I don’t see my friend as often as I used to. Something came up at one point where even a therapist I was seeing asked me if I was sure she was a friend. And I needed to decide if I wanted to let go of the friendship or keep it and if I wanted to keep it, how was I going to re-define it? So I kept the friendship and she and I see each other occasionally and we catch up and have a nice time. But that is pretty much as deep as it goes. I no longer “depend” upon her for advice or for emotional bonding. But I care about her and I accept her as she is.
Perhaps that bit of separation forced some needed growth on my part.
Another thing that can arise emotionally from suppressing emotions or growing up around somewhat unhealthy emotional instruction, is the tendency to self-gaslight.
If gaslighting is emotional manipulation used as a means to maintain control over another person, self-gaslighting is basically that voice that has been implanted inside your head from all of the unhealthy interactions you have experienced and grown to believe.
For instance if stored memories tell you that it is dangerous to allow people access to your feelings or that other people are judging you because you don’t measure up to the rest of the neighborhood, that may not be reality, but it may be the reality that your subconscious is serving up that you continue to believe…..because you don’t question the facts and you are not listening to your feelings and how your thoughts make your body feel….comfort wise.
You are listening to old, false information that at one point in your life was fed to you by a well-meaning parent or family member who could only raise you as far as they themselves could go. When you move on from that reality, you need to start questioning if that old scratchy recording is still helping you in your life.
When the idea of how worthy you are is dependent upon what others tell you, or how others judge your worth, or when love means seeking approval from people who never understood how to express their own feelings in a healthy way or who felt that withholding love and affection was the way for someone to grow up independently…..you could be gaslighting yourself by not acknowledging your own self worth.
If you hear yourself not respecting the feelings you feel…..telling yourself that you are always over-reacting…..that is self gaslighting.
If you hear yourself saying that you are not as good as, or that other people can’t possibly like you, or that you are weird or don’t have the talent to do something or that you will certainly fail because you can’t do anything right…..that is self gaslighting.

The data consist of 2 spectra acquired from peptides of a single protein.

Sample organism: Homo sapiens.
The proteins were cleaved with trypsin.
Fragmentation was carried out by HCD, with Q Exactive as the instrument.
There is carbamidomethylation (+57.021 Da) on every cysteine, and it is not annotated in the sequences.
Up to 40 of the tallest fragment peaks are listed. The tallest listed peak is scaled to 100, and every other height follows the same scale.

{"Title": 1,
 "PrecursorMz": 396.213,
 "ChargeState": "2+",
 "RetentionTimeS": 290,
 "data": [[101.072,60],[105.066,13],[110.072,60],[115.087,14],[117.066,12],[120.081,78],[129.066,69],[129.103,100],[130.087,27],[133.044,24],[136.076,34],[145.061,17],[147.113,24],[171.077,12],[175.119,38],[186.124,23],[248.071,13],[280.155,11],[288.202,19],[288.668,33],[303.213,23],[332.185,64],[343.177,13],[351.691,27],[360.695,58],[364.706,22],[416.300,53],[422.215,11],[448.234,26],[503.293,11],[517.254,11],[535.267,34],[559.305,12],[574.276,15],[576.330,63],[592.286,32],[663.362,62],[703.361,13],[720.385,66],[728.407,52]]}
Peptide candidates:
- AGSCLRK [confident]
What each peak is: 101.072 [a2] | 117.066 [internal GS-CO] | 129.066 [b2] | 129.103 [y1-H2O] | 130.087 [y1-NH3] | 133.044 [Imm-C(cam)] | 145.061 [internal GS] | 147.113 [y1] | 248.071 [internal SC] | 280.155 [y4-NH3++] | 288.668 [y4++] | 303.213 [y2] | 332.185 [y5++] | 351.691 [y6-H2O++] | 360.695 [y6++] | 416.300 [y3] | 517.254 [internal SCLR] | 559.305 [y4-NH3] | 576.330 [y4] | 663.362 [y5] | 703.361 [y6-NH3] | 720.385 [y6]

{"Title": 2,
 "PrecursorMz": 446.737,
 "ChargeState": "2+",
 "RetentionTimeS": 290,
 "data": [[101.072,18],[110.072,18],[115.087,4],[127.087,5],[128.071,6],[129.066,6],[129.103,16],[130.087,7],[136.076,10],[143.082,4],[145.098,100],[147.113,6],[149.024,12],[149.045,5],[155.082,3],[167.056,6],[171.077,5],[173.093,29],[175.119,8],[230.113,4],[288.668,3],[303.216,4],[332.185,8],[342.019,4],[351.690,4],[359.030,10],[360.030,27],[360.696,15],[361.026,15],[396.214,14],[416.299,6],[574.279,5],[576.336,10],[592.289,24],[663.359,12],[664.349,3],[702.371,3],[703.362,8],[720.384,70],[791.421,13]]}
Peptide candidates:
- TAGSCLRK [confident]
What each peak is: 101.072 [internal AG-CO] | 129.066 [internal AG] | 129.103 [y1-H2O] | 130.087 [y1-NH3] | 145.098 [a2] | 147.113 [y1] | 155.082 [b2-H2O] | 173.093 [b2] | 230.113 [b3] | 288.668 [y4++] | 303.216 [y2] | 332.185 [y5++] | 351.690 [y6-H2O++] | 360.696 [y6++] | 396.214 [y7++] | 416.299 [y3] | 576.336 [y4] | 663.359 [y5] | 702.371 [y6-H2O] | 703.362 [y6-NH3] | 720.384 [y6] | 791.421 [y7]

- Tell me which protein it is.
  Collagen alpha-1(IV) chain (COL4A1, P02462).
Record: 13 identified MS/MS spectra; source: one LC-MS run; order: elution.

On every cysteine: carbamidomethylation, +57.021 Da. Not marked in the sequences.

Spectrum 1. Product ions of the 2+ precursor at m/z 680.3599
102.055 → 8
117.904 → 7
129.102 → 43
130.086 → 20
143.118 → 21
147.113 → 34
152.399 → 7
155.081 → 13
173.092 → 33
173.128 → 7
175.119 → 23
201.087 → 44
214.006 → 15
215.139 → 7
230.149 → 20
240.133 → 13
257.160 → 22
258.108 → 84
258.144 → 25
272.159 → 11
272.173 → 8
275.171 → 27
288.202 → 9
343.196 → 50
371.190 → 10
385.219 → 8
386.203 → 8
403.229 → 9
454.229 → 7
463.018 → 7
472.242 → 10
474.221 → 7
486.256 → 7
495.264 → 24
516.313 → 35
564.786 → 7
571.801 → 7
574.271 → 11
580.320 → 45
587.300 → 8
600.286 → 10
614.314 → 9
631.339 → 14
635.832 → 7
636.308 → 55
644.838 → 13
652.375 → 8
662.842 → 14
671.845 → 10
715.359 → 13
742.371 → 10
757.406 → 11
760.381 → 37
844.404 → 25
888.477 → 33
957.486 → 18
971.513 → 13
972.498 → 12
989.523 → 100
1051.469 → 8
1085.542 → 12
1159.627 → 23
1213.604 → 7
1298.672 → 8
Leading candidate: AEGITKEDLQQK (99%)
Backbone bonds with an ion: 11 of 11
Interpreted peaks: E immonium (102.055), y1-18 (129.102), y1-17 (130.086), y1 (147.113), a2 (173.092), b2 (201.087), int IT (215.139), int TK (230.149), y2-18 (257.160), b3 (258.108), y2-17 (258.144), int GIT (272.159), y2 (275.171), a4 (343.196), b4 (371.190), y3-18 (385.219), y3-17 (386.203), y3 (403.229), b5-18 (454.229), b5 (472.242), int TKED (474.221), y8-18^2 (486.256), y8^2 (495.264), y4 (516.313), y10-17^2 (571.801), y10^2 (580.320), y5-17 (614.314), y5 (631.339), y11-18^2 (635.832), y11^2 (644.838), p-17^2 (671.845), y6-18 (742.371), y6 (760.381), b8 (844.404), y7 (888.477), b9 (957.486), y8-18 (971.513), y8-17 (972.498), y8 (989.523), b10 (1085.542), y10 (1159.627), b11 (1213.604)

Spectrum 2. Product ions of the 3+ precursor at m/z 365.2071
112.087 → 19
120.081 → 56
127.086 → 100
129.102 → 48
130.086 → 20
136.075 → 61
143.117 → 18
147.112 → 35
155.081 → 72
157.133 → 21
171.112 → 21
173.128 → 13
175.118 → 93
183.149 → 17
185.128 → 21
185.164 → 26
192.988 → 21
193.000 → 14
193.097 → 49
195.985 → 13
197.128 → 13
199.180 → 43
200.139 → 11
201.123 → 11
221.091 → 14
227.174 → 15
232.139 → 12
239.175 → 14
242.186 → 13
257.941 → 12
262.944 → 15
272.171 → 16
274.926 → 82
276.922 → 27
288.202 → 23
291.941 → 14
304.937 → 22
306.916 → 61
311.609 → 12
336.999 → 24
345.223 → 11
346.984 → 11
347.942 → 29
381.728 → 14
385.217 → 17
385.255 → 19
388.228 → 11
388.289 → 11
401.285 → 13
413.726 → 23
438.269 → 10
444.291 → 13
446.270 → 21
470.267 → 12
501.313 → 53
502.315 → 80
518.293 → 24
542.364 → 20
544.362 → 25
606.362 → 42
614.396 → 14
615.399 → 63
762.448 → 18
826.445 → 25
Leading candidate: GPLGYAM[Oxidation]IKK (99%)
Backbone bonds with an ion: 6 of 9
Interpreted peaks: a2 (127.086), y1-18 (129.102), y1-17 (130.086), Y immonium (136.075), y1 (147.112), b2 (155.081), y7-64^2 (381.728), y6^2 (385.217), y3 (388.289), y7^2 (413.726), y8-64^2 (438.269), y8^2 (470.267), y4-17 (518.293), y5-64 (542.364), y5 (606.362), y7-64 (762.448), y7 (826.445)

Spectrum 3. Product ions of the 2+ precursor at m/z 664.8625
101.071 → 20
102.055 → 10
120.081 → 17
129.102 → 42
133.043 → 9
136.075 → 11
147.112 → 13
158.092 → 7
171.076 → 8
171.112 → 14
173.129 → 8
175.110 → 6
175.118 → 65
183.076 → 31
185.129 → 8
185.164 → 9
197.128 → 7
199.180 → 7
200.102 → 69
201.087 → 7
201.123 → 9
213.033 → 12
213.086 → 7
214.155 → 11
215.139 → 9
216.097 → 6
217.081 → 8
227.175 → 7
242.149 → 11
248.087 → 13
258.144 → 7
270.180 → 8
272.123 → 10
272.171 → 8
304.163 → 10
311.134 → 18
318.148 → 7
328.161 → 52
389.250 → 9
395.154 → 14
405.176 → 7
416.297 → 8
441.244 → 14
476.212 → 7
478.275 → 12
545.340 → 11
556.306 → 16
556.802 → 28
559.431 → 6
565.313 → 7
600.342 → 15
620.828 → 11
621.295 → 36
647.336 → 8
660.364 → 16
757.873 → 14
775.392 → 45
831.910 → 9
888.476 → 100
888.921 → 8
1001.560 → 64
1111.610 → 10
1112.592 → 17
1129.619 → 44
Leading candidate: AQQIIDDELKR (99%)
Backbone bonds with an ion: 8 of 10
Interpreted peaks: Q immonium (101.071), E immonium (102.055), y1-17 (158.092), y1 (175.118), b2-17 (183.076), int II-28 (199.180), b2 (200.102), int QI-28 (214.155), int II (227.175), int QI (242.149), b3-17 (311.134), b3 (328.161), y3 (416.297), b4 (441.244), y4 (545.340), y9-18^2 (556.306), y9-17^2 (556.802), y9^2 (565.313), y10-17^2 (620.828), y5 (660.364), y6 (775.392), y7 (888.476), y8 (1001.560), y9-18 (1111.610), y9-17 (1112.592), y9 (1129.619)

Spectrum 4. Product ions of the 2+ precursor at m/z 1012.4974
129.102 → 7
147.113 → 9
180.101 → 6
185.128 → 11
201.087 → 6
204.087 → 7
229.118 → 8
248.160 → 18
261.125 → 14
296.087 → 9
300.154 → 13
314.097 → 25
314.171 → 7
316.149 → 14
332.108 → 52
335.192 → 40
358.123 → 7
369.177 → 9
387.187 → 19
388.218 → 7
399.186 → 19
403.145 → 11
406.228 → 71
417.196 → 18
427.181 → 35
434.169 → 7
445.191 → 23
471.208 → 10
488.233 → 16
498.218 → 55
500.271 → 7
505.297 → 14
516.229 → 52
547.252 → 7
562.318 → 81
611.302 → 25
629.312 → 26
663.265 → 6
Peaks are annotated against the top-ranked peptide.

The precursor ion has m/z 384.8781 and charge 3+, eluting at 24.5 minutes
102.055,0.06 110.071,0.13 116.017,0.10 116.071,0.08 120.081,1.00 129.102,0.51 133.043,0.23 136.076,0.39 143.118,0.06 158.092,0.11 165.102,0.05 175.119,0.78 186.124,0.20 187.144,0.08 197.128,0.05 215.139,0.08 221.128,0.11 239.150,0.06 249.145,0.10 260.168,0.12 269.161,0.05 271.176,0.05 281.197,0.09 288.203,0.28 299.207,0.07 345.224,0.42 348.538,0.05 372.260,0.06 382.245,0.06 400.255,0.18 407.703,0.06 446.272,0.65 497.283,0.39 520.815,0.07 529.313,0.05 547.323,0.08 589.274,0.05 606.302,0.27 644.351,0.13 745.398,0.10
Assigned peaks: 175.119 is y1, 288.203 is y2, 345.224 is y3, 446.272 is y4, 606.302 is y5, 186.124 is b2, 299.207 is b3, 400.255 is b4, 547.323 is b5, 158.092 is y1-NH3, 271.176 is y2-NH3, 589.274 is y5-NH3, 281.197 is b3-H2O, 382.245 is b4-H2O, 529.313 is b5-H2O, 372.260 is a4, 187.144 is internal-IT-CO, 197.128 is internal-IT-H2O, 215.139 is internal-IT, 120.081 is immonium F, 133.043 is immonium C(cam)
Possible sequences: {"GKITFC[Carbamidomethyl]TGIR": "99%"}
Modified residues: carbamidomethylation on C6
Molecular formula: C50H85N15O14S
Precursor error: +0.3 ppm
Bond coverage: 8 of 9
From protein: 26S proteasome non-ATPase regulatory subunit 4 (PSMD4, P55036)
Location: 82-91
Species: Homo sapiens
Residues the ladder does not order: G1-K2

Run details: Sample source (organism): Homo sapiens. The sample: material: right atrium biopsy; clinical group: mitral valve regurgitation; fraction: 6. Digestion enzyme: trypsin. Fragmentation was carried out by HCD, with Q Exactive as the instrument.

As they used to say, “You’ve come a long way, Baby.” It’s time to question those old beliefs. You are going to be different from someone else but not worse than someone else.
Since I’ve “grown up”, I’ve learned that there is no such thing as perfect people….and that we are all broken in some way. We all need each other but we don’t need each other in order to know what to eat or to wear or how to feel. We can support each other without overshadowing each other. We can love each other despite our differences. We can co-exist without one person doing all of the pleasing to make things work. Without doing all of the pleasing in order to be considered worthy of someone’s love. Without disappearing into someone else in order to prevent conflict.
I’m learning to be okay with being critical with the way I was raised in order to separate the unhealthy lessons that were so intertwined with the love I needed for survival. And that doing so does not mean that anyone loved me less. It’s just that as a child, I believed without question that the adults were absolutely correct and without fault. Which meant then that I was all wrong.
In order to grow emotionally, we need to step back and untangle all that has grown so closely together over time in order to see inconsistencies and inaccuracies and the limits of other people’s truth.
And to begin to appear more confident as we find our new truths, it is good to also be aware of ourselves on the outside. By standing tall, we appear more confident until we actually feel that way. If we feel that we have some sense of control of ourselves around others in our appearance, we can begin to feel less dependent upon their approval.
So begin to listen to the words you say to yourself. Keep a notebook of your words and how those words make you feel. Try on some new words and see if there is a difference in how you feel
Thanks everyone and take care. I’ll get back to you later to let you know if we can have a meeting tonight. Maybe we can try a short one. It’s hard to stay at the computer for a long period of time without a break as I have to keep my foot elevated and iced or it starts to swell. And I fell this week….I mean, really fell hard. Lost my balance. Fell on my butt. Scared the dogs.
But I got to hear some good bone-breaking stories from people and my two year old grandson came to visit yesterday and decorated my wheeley bike thing. Boy, did that make me feel old. People….walk. When I can walk again I am not going to stop walking. Do not like feeling incapacitated. So we have a fun poll this week.